This being Halloween, I thought I’d share with you a video of the setup for my school’s annual Halloween party. You can see the size of the hall we use and get an idea of how we entertain 100 of our students for two and a half hours.
Today, while walking back from the park with my class of five and six year old kids, I witnessed one of them take an elbow to the nose hard enough to cause blood to start pouring out of both nostrils at an alarming rate.
Our school is situated in a very sleepy residential neighborhood, with a convenient local park just a couple small blocks away. Every day we can, the two bilingual classes at MSP walk the three or four minutes to play for about half an hour at the park. It’s also a convenient time to teach the kids how to safely cross the road, and we practice at the small intersections along the way.
We have a chant that goes “Look to the right, look to the left, look to the right again. Are there any cars? No there aren’t, put your hand up.” The kids put hands to brow like they’re peering off into the distance, and swivel around to look in the direction they’re mentioning.
Well today, one pair of energetic boys was standing a bit too close to one another, and when it came time to “look to the left,” the left elbow of the boy in front caught the nose of the boy behind him with enough force to make a lovely squishing sound, like someone had just stepped on a wet sponge.
His immediate reaction was remarkable, face contorted like he’d just smelled the awfulest stink he never thought possible, followed immediately by two matching rivulets of blood running down his face, while the rest of the class quickly huddled around him.
To his credit, there were no real waterworks, replaced instead with almost a sense of embarrassment at having everyone looking at him while he bled out. I walked the class the last block back to school while my assistant helped him apply wads of tissue to his face.
That was about 11:30am. As we were getting ready to go home today at 2:30, I checked the tissue plug we’d left in his nostril to staunch the flow that hadn’t stopped before lunch.
Today was an interesting day. I’m teaching summer camp right now, and today was the first outing for one of the office ladies to go out with a class on a field trip. She was incredibly nervous- so much so, in fact, that she worked herself up into a literal fever this morning before we left.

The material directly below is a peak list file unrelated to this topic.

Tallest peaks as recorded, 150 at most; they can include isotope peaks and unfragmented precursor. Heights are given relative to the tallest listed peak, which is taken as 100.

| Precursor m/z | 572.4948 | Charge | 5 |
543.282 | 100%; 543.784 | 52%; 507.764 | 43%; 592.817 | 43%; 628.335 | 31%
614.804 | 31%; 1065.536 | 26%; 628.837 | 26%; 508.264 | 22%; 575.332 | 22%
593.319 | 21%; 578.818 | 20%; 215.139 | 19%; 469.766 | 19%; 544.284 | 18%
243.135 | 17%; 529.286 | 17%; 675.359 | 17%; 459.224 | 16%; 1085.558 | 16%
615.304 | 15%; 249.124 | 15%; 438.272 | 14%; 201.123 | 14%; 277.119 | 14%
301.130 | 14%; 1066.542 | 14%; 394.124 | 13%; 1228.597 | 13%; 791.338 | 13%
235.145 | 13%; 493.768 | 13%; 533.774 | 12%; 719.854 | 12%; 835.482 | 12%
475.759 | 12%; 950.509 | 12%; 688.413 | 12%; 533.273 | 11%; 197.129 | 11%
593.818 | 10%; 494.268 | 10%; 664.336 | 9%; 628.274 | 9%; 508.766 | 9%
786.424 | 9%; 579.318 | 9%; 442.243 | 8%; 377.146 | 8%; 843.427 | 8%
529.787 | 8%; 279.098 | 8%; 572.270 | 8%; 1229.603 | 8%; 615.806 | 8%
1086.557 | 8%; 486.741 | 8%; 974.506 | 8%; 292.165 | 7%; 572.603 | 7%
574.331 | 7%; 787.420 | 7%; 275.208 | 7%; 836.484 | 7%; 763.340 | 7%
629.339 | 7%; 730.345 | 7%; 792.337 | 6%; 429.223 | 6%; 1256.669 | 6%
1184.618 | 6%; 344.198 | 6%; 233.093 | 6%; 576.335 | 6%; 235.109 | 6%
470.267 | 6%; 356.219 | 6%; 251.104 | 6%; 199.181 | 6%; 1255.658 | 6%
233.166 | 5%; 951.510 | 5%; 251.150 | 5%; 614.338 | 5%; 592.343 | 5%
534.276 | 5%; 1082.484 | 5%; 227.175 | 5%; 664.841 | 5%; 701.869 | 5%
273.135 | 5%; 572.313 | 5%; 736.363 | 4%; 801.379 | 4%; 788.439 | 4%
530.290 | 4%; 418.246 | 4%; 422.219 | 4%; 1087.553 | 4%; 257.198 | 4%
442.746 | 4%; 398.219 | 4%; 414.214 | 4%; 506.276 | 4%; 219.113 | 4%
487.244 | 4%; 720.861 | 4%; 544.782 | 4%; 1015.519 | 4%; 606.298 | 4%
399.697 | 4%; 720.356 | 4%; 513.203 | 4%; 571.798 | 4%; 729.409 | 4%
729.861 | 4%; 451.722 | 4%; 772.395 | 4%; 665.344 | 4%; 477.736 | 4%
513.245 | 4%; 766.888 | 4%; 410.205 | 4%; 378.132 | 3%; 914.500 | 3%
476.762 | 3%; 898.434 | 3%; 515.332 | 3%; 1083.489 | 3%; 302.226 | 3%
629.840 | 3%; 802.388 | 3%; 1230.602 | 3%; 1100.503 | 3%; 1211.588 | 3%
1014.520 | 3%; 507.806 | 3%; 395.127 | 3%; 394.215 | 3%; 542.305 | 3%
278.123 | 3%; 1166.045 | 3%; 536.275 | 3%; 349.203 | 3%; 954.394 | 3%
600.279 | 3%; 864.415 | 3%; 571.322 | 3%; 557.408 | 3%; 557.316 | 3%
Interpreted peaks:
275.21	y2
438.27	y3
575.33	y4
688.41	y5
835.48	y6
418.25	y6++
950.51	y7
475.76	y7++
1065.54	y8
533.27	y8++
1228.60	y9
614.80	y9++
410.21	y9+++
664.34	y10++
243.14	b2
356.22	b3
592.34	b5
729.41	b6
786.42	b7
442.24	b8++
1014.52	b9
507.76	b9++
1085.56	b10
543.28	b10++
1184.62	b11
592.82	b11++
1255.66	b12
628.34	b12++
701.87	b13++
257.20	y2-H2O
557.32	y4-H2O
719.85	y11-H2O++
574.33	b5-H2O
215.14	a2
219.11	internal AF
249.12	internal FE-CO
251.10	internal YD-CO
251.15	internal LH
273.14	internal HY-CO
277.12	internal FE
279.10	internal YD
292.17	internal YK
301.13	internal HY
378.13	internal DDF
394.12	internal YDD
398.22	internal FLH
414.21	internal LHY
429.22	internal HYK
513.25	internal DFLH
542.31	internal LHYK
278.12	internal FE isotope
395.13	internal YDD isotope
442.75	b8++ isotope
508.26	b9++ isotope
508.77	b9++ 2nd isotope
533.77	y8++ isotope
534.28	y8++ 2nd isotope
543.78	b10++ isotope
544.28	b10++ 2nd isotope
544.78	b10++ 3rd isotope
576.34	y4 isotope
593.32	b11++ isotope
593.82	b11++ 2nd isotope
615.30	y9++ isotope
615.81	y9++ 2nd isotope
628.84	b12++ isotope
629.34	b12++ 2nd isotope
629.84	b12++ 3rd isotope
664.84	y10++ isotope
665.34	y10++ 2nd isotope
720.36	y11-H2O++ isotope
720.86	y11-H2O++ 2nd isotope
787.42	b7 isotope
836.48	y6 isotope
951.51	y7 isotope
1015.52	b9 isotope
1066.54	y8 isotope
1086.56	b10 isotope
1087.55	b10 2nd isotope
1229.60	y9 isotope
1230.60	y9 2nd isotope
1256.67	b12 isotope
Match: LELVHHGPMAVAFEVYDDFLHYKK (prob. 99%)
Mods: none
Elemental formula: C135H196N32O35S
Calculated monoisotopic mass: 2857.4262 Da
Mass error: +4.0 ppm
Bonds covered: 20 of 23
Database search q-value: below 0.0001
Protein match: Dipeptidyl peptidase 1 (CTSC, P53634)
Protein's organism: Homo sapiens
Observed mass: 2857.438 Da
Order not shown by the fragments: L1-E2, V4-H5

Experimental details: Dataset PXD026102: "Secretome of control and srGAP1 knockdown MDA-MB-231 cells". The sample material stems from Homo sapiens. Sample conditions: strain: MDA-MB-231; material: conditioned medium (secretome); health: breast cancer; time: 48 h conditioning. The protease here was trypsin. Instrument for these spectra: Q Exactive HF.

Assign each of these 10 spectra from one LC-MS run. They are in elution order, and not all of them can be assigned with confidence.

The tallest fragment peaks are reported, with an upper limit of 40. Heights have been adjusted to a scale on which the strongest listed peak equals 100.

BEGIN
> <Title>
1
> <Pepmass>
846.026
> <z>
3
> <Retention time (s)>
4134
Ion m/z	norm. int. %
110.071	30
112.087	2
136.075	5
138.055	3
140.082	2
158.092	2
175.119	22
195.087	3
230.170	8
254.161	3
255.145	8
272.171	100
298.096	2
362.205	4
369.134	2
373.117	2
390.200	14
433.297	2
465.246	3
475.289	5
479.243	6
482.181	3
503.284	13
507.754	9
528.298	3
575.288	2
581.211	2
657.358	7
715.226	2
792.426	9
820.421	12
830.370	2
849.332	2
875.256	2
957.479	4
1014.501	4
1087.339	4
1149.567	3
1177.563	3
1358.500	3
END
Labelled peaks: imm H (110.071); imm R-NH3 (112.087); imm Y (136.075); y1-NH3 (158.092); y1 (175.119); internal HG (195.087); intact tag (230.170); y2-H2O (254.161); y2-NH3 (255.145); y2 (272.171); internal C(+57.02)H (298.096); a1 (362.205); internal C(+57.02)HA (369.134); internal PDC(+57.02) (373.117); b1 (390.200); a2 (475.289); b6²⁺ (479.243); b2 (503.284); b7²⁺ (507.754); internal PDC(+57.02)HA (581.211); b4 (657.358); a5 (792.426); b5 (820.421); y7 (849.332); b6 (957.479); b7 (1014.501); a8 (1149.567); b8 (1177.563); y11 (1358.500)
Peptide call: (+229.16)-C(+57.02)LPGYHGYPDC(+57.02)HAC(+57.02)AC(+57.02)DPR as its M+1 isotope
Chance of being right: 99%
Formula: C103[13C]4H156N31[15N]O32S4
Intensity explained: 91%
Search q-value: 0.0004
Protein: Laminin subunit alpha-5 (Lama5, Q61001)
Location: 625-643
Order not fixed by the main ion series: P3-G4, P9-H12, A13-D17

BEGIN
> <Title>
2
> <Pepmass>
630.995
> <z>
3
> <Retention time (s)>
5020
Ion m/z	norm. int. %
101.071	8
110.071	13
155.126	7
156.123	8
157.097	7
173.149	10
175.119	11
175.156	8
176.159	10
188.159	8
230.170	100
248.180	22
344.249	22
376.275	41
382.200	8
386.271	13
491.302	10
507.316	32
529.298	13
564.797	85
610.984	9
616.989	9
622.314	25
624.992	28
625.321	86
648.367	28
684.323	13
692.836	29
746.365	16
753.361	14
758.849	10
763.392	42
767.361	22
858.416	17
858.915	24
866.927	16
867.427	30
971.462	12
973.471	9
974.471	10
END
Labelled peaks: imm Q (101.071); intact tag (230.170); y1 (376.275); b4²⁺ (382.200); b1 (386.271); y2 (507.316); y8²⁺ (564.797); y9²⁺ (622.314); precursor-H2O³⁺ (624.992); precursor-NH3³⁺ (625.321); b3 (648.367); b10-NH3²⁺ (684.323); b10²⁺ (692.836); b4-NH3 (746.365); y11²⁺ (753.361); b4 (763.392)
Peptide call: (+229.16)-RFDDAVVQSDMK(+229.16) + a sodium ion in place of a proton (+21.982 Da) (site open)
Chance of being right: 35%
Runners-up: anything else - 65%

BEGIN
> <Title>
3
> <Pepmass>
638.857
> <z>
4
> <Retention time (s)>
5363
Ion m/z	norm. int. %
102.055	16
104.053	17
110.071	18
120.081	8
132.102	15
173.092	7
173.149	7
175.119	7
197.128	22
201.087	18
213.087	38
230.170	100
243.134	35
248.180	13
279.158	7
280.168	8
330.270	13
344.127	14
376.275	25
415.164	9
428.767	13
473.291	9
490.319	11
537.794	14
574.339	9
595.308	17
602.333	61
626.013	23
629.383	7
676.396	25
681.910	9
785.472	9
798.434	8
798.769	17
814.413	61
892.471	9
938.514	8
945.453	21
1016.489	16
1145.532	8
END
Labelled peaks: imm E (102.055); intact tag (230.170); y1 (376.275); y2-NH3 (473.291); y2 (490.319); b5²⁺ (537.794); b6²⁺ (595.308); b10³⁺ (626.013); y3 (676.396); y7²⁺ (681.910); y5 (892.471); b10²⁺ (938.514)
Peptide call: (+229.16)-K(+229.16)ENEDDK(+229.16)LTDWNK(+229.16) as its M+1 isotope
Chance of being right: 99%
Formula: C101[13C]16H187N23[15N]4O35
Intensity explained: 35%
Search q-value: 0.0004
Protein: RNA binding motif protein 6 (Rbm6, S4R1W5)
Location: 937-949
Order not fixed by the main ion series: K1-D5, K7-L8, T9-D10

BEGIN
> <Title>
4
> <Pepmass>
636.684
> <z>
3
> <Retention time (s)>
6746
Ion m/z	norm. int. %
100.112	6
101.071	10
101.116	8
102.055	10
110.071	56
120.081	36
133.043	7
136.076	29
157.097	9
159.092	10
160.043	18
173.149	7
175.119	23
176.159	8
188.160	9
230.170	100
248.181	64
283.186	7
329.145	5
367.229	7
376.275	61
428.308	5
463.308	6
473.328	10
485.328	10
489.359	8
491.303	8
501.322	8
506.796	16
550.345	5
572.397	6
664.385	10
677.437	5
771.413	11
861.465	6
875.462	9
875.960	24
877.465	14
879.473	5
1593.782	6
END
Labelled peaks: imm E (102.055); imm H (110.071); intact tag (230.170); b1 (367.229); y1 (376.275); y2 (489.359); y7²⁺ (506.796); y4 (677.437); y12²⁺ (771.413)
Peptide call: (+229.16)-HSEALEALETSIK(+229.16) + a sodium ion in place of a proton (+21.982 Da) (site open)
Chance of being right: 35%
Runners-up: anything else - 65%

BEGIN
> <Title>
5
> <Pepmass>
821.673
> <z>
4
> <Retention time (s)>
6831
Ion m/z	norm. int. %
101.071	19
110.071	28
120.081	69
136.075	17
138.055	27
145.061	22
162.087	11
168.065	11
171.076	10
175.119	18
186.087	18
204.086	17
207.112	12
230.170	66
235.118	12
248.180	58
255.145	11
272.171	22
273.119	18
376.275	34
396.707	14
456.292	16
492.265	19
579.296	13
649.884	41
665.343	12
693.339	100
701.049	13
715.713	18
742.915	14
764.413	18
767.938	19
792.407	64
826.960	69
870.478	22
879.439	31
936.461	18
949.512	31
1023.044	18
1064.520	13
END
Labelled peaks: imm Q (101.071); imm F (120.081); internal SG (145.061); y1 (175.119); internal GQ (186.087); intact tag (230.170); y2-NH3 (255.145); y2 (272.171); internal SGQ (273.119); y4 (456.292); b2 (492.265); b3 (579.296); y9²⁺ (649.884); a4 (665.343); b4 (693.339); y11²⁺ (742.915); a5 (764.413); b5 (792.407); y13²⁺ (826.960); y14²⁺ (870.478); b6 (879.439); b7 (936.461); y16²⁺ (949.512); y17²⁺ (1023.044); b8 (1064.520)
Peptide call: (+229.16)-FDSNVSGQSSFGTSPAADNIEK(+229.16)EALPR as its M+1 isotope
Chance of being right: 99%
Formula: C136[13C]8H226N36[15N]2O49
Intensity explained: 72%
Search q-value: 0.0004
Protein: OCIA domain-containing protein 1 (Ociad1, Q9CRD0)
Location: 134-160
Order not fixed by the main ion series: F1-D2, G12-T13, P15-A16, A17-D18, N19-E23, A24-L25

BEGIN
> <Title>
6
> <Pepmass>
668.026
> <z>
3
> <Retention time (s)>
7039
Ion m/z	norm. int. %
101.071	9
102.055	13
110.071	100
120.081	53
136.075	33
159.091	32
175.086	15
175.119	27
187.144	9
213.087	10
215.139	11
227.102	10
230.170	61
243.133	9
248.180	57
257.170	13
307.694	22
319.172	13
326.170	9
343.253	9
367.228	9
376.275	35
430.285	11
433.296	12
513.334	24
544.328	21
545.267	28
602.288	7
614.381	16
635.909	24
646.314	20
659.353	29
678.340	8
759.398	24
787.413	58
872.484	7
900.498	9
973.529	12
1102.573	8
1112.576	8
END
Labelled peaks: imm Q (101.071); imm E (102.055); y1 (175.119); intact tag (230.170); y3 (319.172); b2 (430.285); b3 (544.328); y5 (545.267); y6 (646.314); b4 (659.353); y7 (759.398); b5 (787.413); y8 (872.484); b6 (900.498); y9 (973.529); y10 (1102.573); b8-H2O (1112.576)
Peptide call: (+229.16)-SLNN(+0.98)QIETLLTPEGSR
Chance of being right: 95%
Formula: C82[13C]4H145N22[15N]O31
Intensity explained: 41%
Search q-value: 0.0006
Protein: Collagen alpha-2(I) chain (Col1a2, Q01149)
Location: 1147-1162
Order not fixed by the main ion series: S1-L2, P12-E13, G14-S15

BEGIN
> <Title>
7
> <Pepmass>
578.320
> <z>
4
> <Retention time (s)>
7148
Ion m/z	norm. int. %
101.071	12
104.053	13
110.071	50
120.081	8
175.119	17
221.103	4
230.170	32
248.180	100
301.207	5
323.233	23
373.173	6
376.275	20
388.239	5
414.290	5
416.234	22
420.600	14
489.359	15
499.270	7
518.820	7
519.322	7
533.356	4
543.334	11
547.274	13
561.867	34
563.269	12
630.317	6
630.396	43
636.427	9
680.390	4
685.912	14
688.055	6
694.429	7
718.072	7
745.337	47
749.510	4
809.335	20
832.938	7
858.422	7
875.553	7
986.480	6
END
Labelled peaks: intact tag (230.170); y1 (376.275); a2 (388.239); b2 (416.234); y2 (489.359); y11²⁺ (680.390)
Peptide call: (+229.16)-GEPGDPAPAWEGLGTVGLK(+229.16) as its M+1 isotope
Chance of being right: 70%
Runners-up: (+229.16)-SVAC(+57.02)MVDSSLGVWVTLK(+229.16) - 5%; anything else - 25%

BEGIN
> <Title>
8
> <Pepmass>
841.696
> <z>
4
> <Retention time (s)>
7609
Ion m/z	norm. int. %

We went to Ehime University’s annual insect exhibition, and it went really well, even though the end of the field trip found me running to get to the bus so we could get back to school on time. The museum had a “Quiz Rally” that the kids found exciting, involving a quiz station set up in each exhibit room where the kids had to write their answers on an answer sheet to win a prize at the end. The prizes ended up being postcards from the gift shop, but they were colorful closeup photos of exotic insects, at least.
The problem was they didn’t have any signage about where to take the answer sheets when you were done, and we were already short on time, so I sent the kids (only five) ahead to the bus with my de facto assistant while I ran around the museum trying to figure out where to get the kids’ “prizes.”
My school had its annual “Summer Festival” on Sunday.
We had a variety of games and booths set up in the classrooms, including a fishing game, a dice game, shaved ice, and my paper airplane booth.
It was pretty neat seeing the kids dressed up in all their summer livery- all these little yukata and jinbei running around made me want my own, so Yuko and I went to Jusco and bought a jinbei for me yesterday. =)
At MSP, a lot of what we do is teach kids activity-focused language to enable them to talk about their lives and the things they do in English, but we’re still essentially a school for learning English.
Japanese kindergartens (yochien) are very different than American kindergartens. For one (as far as I can tell), they’re separate institutions of learning, not attached to elementary schools. Also, the large classes don’t seem to be tightly organized. The kids are much freer to do as they please as opposed to older Japanese schoolchildren.
The theory is that the kids have to be free to find their role in the group, then push themselves to fit into it, rather than having an authoritarian teacher or school administrator (or parent) push you into following the rules. As a teacher, I’ll certainly grant that allowing kids to self-correct is often more effective than correcting them yourself whenever they make a mistake.
Anyway, in order to give our students the best of both worlds (the yochien-style “Lord of the Flies” experience as well as the small class size and personal attention we offer at MSP), we take some of our students on field trips to a local kindergarten about once a month.
My first time there was absolutely terrifying. I didn’t really know anything about Japanese kindergartens, and I was expecting row upon row of cute little smiling faces greeting the group of visiting kids, which I would enthrall with my English-teaching skillz. That was the plan, anyway.